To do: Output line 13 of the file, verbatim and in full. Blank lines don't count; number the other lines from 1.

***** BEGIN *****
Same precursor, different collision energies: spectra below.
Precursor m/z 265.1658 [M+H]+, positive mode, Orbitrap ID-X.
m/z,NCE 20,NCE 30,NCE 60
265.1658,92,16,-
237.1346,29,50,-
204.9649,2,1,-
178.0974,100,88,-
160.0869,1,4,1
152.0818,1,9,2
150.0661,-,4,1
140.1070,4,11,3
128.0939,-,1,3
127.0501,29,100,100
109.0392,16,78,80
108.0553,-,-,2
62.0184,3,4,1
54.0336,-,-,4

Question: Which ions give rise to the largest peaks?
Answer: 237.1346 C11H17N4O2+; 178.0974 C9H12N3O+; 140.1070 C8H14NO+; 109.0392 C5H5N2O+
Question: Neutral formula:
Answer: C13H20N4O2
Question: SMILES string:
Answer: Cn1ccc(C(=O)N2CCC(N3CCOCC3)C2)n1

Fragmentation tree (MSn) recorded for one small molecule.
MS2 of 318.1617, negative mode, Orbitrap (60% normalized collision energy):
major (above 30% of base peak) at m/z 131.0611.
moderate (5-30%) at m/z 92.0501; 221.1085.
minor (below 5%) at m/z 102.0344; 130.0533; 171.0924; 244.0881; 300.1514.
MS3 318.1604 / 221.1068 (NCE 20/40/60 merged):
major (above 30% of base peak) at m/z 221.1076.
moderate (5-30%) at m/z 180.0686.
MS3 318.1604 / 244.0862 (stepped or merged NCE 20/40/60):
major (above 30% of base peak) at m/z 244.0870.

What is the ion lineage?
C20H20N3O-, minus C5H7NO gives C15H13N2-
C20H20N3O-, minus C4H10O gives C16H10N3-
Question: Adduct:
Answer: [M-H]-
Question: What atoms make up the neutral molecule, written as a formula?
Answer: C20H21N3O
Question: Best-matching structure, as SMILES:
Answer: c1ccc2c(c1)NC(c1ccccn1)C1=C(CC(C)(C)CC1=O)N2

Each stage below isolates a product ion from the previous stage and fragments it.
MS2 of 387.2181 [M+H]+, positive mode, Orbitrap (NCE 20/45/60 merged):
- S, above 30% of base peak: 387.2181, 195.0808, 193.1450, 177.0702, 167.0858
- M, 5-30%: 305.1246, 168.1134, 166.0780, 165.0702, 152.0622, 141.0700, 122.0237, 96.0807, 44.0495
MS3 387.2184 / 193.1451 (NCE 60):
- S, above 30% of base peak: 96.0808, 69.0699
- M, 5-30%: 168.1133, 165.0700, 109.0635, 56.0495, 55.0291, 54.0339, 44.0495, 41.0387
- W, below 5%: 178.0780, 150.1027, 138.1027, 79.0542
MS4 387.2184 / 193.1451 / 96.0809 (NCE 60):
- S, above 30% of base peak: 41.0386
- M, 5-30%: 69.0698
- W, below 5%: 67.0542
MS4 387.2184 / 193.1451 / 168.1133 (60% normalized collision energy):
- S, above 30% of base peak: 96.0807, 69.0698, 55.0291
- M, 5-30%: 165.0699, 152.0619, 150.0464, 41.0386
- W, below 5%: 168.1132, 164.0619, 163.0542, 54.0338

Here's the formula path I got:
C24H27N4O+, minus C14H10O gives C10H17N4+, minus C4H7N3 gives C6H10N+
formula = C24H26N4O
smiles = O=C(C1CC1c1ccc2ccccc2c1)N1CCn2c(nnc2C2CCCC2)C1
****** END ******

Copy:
127.0501,29,100,100